something done. So you have all of these voices calling for something to
be done and this recalcitrant minority just thumbing their nose at what the
public wants.

SHARPTON: You know, Krystal, Victoria makes in frustration. The President
is taking action today. He`s had to take action in the past around federal
employees, minimum wage, gay rights. What can he do here? He is taking
action, but what really can he do with such a dysfunctional Congress?

BALL: He`s going to do I think what he can. I mean, He has broad latitude
in terms of how he enforces the immigration rules and who he deports and
who he doesn`t, as we have already seen. He has used some of the leeway
that he has to keep children who were born in this country to make them
legal citizens and allow them to stay here. So, that`s already one piece
that he`s done. And he asked Secretary Jeh Johnson to look into what else
could be done on this front.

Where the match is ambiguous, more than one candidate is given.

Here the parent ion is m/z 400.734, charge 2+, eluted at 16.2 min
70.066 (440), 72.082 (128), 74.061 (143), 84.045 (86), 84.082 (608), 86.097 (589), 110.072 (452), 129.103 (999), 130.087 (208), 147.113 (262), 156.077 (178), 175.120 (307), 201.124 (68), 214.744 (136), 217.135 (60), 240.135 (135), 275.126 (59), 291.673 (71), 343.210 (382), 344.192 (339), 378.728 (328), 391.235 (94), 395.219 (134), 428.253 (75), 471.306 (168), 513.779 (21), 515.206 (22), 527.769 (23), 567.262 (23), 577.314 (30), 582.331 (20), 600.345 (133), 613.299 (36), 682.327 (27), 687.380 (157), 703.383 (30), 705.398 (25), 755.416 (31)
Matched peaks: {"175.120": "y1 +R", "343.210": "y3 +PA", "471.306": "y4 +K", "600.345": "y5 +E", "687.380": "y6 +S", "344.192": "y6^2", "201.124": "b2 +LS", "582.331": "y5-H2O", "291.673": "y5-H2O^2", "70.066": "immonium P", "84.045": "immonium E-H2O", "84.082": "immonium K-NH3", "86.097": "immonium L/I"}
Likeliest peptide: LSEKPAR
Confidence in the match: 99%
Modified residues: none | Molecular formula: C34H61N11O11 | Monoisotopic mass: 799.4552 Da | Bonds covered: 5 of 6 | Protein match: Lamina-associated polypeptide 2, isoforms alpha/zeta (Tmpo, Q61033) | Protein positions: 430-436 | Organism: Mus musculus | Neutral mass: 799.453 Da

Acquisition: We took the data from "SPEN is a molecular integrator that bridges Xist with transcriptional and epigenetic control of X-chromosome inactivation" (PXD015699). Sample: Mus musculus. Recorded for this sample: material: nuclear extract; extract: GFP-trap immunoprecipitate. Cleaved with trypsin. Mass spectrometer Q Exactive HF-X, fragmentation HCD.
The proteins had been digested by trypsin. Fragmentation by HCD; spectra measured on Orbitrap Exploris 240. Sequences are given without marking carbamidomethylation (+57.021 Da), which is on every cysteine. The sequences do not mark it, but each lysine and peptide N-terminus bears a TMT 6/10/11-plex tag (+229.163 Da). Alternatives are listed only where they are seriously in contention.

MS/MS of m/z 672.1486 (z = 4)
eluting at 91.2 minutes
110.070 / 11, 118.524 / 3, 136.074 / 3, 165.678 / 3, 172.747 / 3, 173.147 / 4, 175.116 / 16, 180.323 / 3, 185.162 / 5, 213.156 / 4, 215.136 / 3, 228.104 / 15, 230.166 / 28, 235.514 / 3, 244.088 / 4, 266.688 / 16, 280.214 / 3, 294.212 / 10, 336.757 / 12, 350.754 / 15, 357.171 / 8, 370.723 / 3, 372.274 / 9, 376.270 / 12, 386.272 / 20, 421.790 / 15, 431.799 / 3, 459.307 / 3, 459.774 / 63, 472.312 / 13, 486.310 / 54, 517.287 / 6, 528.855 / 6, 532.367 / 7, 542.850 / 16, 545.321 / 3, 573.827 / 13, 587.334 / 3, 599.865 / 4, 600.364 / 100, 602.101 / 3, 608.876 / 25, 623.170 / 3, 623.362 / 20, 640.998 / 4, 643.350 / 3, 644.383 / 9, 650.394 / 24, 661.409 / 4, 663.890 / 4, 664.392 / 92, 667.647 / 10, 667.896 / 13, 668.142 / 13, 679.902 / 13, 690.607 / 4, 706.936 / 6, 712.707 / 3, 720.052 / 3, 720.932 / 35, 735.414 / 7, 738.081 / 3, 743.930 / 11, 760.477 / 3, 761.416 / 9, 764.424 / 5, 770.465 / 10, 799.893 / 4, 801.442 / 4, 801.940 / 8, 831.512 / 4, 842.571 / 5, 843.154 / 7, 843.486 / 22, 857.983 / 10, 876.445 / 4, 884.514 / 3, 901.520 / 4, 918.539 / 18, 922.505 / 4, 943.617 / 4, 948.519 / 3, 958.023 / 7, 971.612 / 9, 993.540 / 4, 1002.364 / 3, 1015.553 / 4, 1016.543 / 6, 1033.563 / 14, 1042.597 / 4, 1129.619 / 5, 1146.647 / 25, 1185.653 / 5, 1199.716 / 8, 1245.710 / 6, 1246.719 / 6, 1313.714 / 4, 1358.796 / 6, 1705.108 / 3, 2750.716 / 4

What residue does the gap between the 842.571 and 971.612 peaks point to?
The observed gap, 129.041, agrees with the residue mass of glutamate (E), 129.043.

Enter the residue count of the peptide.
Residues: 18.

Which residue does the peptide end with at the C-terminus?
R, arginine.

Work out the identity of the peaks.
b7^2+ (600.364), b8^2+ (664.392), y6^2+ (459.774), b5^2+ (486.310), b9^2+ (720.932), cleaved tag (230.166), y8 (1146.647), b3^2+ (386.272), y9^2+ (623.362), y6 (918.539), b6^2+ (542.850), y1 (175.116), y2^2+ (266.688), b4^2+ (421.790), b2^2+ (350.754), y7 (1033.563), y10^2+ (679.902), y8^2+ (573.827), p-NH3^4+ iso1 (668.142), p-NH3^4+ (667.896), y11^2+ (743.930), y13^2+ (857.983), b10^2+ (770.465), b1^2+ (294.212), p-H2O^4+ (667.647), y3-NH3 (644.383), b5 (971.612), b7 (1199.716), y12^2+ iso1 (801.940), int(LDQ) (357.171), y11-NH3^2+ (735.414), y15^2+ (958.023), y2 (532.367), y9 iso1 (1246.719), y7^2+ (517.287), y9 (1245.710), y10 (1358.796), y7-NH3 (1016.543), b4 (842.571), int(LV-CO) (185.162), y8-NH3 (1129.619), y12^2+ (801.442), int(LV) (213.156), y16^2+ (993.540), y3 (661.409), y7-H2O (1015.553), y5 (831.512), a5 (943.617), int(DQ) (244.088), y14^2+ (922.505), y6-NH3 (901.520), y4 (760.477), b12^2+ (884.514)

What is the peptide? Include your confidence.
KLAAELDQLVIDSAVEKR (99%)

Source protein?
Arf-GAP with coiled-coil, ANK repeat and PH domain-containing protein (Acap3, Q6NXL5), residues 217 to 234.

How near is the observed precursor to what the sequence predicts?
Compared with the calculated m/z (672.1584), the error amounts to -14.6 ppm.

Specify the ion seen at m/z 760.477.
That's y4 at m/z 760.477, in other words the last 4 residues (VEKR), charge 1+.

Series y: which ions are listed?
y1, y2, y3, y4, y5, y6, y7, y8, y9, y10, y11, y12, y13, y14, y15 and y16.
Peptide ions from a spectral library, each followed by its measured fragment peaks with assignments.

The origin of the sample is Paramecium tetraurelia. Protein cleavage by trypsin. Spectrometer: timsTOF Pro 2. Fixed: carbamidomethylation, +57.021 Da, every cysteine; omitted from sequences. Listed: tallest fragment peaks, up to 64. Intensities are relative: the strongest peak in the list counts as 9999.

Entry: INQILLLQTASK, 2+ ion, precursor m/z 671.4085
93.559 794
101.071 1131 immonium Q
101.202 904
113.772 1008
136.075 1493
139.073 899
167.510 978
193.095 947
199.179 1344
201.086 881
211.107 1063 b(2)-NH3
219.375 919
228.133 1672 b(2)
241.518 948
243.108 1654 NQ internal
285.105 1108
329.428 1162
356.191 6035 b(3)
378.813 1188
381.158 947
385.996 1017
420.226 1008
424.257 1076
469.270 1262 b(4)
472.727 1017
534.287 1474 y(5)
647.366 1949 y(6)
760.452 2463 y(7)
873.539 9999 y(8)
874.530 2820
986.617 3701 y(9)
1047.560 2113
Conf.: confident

One thing that is interesting and Vicky points out, the timing there and
the frustration, is the President has been getting beaten up by both sides.
He has beaten up by immigration reform activist who called him the deporter
in chief. And he has been beaten up certainly by the Republican and he has
gone back to the well again and again with John Boehner trying to give him
to do something, trying to give him time, saying OK, if you need to get
through August, fine. If you need to get through the primaries, fine.

And finally, after Cantor, Eric Cantor`s stunning primary defeat in
Virginia, it seems like he finally said, OK, there is no way these
Republicans are going to do anything. I got to do whatever I can on my
own.

SHARPTON: You know, Victoria, Speaker Boehner, he put out a statement
today. He say the American people and their elected officials don`t trust
him to enforce the law as written. Until that changes it`s going to be
difficult to make progress on this issue.

Now, that`s really absurd, if I have to say so. It`s an excuse not to take